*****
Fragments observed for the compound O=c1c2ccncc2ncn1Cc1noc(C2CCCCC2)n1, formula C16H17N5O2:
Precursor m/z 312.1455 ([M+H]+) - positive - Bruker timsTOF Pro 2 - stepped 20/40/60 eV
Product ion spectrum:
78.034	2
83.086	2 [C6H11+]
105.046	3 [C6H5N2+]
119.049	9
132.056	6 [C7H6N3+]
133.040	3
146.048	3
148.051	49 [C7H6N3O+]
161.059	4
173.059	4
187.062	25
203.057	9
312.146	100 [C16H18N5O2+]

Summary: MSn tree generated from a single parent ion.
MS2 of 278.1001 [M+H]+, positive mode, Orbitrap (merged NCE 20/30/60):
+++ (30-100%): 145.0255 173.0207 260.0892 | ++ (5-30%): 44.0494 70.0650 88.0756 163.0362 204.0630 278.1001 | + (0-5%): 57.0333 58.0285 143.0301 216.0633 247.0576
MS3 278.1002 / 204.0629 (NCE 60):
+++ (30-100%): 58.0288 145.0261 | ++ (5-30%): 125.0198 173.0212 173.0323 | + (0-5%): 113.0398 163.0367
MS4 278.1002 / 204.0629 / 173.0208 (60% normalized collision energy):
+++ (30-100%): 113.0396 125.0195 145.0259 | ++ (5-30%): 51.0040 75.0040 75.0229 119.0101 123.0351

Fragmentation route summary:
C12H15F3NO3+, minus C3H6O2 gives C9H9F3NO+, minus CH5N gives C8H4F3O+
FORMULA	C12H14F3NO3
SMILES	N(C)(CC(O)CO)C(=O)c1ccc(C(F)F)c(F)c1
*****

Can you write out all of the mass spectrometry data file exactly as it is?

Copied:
Fragments observed for the compound O=c1c2ccncc2ncn1Cc1noc(C2CCCCC2)n1, formula C16H17N5O2:
Precursor m/z 312.1455 ([M+H]+) - positive - Bruker timsTOF Pro 2 - stepped 20/40/60 eV
Product ion spectrum:
78.034	2
83.086	2 [C6H11+]
105.046	3 [C6H5N2+]
119.049	9
132.056	6 [C7H6N3+]
133.040	3
146.048	3
148.051	49 [C7H6N3O+]
161.059	4
173.059	4
187.062	25
203.057	9
312.146	100 [C16H18N5O2+]

Summary: MSn tree generated from a single parent ion.
MS2 of 278.1001 [M+H]+, positive mode, Orbitrap (merged NCE 20/30/60):
+++ (30-100%): 145.0255 173.0207 260.0892 | ++ (5-30%): 44.0494 70.0650 88.0756 163.0362 204.0630 278.1001 | + (0-5%): 57.0333 58.0285 143.0301 216.0633 247.0576
MS3 278.1002 / 204.0629 (NCE 60):
+++ (30-100%): 58.0288 145.0261 | ++ (5-30%): 125.0198 173.0212 173.0323 | + (0-5%): 113.0398 163.0367
MS4 278.1002 / 204.0629 / 173.0208 (60% normalized collision energy):
+++ (30-100%): 113.0396 125.0195 145.0259 | ++ (5-30%): 51.0040 75.0040 75.0229 119.0101 123.0351

Fragmentation route summary:
C12H15F3NO3+, minus C3H6O2 gives C9H9F3NO+, minus CH5N gives C8H4F3O+
FORMULA	C12H14F3NO3
SMILES	N(C)(CC(O)CO)C(=O)c1ccc(C(F)F)c(F)c1